Part of the agenda this week has been preparing for the Ole Miss version of the wildcat formation that puts speedy receiver Dexter McCluster at quarterback. "You have to have a couple of ways to play so if one doesn't work you can go to the other," says Tuberville, who adds that the Tigers still have that formation in their playbook with Mario Fannin at quarterback.
Going into Saturday's game, Ole Miss is a lot happier football team than Auburn because the Tigers went into the season with high expectations while the Rebels have struggled in recent seasons.
Tuberville says it hasn't been easy for his players to deal with a 4-4 record. "They start doubting themselves and you don't want them to do that," he notes. "Of course, they can read things and they hear things and that is tough to overcome because nobody on this team since they have been here has gone through a three-game losing streak that consisted of two conference games back-to-back. It is a growing experience. There will be a lot of good things that come out of it. It will pay dividends for a lot of them down the road."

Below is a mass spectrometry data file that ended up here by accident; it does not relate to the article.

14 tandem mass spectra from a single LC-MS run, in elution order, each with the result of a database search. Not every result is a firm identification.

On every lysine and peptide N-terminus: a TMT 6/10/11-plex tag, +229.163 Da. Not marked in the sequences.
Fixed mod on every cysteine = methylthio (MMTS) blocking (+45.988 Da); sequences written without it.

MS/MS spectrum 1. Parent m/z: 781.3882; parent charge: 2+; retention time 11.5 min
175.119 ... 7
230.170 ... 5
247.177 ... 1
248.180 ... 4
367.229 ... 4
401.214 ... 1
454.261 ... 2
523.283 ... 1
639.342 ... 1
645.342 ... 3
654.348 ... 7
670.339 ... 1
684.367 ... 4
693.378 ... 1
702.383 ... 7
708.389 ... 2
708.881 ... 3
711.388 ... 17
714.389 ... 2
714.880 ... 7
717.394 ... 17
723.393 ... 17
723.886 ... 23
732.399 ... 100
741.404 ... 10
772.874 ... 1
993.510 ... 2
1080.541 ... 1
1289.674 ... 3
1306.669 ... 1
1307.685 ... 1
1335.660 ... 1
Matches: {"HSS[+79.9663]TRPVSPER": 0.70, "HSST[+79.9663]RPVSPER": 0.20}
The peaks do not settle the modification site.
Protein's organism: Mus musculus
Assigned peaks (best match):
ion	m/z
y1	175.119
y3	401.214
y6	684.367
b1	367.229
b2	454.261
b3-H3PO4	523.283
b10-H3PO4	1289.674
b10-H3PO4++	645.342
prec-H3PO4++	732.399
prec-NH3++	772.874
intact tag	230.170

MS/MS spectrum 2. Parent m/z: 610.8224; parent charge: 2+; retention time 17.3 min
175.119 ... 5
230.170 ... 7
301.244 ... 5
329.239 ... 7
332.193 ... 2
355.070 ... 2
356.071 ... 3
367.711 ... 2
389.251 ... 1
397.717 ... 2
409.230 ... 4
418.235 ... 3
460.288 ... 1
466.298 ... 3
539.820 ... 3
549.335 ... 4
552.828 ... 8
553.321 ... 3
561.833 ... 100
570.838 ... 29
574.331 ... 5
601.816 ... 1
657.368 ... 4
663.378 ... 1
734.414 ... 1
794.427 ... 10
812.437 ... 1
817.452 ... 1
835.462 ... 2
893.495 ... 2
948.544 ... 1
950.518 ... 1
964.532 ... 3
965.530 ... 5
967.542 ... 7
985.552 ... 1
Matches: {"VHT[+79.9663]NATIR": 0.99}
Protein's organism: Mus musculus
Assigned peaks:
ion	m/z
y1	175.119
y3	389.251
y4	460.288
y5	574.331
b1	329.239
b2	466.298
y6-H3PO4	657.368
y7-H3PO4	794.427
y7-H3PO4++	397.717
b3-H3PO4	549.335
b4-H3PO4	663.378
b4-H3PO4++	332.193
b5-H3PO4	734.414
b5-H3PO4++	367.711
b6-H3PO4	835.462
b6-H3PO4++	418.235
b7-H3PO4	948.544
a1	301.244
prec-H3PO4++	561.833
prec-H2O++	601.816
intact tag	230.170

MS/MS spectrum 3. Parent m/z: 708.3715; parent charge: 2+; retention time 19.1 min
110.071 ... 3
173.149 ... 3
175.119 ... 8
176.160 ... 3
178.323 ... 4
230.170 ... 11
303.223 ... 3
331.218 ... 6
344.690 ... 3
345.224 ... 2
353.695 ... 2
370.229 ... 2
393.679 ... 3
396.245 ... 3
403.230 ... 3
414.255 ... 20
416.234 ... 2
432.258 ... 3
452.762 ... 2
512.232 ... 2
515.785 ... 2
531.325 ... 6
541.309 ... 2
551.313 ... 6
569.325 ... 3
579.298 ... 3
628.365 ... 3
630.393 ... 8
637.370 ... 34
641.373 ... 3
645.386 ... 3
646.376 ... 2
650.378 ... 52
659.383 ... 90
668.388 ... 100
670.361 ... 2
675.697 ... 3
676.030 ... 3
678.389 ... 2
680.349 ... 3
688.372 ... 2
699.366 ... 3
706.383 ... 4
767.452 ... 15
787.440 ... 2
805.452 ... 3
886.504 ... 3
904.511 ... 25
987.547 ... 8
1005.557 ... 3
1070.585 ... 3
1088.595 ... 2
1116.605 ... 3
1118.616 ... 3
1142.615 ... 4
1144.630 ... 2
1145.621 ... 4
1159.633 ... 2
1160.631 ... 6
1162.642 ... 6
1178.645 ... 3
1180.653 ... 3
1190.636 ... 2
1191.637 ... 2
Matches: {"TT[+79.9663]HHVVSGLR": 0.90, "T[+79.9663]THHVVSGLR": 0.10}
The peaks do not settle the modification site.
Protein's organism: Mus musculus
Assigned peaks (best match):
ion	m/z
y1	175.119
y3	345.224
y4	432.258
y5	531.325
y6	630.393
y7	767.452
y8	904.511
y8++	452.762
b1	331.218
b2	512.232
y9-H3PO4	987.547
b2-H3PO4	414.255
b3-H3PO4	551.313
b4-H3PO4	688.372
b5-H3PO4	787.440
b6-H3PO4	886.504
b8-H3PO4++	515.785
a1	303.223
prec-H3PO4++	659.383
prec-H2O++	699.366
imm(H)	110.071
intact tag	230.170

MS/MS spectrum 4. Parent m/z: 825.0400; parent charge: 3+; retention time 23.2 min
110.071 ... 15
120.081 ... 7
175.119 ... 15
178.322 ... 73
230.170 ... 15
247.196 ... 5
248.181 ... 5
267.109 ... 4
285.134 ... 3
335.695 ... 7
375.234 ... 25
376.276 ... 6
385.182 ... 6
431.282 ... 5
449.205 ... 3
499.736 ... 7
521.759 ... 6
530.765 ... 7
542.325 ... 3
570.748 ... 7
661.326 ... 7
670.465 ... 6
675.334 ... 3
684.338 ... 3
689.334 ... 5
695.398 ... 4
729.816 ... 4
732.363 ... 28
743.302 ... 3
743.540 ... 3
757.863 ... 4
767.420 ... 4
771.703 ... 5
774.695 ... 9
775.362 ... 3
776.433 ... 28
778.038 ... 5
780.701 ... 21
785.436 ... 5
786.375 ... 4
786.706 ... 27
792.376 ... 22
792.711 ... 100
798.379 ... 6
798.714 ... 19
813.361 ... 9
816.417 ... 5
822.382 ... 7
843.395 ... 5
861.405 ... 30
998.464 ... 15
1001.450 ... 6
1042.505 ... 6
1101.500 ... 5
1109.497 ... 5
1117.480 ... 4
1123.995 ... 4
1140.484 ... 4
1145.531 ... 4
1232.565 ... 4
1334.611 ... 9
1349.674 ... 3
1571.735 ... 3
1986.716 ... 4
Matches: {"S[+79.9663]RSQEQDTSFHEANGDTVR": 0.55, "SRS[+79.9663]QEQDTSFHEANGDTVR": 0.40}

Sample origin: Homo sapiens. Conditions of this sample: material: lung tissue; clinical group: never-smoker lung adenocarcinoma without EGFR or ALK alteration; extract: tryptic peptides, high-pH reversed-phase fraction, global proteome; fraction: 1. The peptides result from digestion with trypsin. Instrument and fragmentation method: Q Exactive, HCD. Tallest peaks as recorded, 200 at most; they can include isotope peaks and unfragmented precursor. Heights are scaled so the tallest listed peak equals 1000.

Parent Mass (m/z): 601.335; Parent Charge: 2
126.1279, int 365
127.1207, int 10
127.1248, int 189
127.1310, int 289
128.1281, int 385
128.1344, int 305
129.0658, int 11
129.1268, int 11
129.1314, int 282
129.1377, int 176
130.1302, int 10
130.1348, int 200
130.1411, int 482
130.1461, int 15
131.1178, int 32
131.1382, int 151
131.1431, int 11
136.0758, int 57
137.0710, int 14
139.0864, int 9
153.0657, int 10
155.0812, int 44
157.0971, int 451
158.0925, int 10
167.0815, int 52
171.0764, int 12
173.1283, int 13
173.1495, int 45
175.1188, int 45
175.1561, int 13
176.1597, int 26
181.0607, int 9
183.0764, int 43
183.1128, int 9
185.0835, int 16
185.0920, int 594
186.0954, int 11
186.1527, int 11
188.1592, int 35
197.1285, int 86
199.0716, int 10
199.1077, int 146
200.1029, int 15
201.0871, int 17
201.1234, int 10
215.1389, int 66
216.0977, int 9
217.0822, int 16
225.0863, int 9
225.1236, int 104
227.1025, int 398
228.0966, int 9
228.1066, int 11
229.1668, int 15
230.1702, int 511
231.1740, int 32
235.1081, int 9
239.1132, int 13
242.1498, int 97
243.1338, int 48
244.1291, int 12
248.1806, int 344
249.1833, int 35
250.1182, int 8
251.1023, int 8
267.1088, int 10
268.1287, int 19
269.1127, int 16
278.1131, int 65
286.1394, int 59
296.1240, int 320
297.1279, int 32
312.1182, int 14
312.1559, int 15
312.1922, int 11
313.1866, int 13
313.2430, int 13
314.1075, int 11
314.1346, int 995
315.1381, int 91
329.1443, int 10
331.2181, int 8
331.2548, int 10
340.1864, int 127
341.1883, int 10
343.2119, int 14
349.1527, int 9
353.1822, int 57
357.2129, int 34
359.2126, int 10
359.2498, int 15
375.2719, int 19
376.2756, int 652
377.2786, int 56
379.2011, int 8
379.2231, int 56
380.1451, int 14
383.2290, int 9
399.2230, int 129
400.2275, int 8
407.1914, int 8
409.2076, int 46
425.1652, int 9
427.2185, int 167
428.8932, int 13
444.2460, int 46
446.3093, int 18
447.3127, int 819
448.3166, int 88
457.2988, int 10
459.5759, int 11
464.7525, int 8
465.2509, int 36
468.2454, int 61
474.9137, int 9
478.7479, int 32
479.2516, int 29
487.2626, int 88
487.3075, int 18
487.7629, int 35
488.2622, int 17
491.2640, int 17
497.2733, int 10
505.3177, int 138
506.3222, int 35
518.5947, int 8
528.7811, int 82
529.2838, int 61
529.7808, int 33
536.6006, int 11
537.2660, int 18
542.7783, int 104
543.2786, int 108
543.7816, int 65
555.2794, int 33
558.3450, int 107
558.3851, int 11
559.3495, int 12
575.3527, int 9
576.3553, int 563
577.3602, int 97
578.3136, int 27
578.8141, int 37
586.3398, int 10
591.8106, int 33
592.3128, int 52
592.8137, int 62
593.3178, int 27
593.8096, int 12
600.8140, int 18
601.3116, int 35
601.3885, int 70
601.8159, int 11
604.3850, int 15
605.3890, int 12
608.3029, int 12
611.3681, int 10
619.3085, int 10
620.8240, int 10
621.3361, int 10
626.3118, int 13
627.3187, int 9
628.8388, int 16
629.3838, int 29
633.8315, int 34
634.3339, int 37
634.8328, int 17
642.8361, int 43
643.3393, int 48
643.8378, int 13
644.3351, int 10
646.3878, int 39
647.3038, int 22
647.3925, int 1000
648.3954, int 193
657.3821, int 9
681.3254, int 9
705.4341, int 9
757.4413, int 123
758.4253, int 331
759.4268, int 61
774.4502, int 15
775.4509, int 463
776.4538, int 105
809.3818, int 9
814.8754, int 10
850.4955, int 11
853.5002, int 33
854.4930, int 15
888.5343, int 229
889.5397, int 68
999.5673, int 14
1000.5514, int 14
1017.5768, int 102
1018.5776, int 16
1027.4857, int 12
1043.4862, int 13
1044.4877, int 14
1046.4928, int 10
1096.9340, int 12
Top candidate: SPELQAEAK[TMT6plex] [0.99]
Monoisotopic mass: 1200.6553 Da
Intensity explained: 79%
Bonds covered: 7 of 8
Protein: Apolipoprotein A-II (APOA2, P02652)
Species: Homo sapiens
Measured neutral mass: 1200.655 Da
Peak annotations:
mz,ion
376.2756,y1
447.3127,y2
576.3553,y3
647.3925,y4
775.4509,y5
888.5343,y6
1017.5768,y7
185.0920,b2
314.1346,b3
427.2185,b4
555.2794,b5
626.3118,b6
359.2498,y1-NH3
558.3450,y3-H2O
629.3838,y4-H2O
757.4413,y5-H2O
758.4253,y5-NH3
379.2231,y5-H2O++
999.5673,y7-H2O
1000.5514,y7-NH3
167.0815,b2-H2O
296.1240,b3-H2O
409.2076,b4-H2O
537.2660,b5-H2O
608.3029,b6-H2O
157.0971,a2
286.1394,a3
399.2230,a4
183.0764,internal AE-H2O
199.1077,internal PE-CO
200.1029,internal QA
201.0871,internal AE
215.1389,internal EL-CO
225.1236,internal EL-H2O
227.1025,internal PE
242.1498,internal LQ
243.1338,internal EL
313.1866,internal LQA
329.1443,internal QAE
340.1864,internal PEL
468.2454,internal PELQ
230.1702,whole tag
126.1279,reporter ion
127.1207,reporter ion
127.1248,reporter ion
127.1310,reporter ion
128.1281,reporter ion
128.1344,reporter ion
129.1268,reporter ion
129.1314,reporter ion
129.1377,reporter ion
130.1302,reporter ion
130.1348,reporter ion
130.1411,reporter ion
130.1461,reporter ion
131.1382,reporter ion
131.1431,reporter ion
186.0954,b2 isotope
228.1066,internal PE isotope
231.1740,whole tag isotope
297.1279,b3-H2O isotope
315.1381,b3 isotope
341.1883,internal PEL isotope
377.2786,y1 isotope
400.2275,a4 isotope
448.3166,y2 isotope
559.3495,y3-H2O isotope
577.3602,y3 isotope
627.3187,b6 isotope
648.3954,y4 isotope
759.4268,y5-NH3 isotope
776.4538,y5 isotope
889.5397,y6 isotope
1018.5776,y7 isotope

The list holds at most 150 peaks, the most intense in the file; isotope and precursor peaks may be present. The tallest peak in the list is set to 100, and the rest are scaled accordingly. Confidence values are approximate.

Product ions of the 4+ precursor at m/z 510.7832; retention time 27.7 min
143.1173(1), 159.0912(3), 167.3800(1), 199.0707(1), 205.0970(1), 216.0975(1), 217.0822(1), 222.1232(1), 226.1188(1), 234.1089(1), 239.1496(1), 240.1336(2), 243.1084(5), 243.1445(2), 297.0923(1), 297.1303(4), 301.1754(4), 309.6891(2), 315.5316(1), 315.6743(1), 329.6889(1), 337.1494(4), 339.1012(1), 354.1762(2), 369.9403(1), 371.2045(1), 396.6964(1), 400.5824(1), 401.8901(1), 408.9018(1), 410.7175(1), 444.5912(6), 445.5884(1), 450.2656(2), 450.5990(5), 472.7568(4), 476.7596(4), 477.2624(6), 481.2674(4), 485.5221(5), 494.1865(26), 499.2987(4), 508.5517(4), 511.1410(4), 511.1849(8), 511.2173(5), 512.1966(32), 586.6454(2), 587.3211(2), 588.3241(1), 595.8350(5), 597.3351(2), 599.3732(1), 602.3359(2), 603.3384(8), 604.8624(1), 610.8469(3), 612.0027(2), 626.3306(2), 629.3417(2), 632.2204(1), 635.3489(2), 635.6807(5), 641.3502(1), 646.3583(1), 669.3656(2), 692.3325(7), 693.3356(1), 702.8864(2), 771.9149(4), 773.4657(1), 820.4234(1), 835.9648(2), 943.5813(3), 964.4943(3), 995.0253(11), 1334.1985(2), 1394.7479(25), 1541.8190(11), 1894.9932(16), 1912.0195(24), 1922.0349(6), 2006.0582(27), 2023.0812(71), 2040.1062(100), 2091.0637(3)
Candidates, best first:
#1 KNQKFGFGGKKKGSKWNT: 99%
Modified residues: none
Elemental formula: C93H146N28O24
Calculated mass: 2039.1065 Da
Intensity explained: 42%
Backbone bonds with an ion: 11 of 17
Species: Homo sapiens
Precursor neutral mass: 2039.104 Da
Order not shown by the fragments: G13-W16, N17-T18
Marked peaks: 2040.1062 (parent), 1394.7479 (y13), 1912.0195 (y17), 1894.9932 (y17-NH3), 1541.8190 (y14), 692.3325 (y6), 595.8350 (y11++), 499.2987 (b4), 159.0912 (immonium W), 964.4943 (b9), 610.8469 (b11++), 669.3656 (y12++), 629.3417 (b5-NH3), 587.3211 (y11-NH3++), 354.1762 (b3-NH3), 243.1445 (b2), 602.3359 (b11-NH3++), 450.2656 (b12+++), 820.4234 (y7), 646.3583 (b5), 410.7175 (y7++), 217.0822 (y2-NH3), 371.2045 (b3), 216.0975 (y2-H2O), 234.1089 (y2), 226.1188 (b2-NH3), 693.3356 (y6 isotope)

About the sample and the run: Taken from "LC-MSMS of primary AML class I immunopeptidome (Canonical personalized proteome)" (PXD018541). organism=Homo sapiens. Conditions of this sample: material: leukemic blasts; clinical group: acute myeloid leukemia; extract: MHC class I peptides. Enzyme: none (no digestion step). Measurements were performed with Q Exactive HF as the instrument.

In contrast, the Rebels are not as down about being 4-4 overall with just two SEC wins. "I don't think they had won a conference game for a while," Tuberville says. "It's all relative to what you have done in the past and what you are doing now. Obviously, everybody looks at us and says something is wrong, we have lost four games, because you look back and we have won 50 games in the last five years so it is tough for us to take.
"If you think it is hard for the fans to take, it is harder for the players and coaches than the players to take it than it is for fans. It eats at us because we know we are better than how we have played. We know we have played a lot of good teams, but I put them in a bind in the middle of the year and I have told everybody that. We should be a lot better right now. We are kind of like we are in the third or fourth game of the year instead of the eighth game in terms of what we are doing on offense and defense so hopefully we get better."
Saturday's game will be televised regionally by Raycom Sports. Auburn is looking for its fifth consecutive victory over the Rebels in the series. The last loss for the Tigers vs. Ole Miss was in 2003 when Eli Manning led the Rebels to a 24-20 victory at Jordan-Hare Stadium.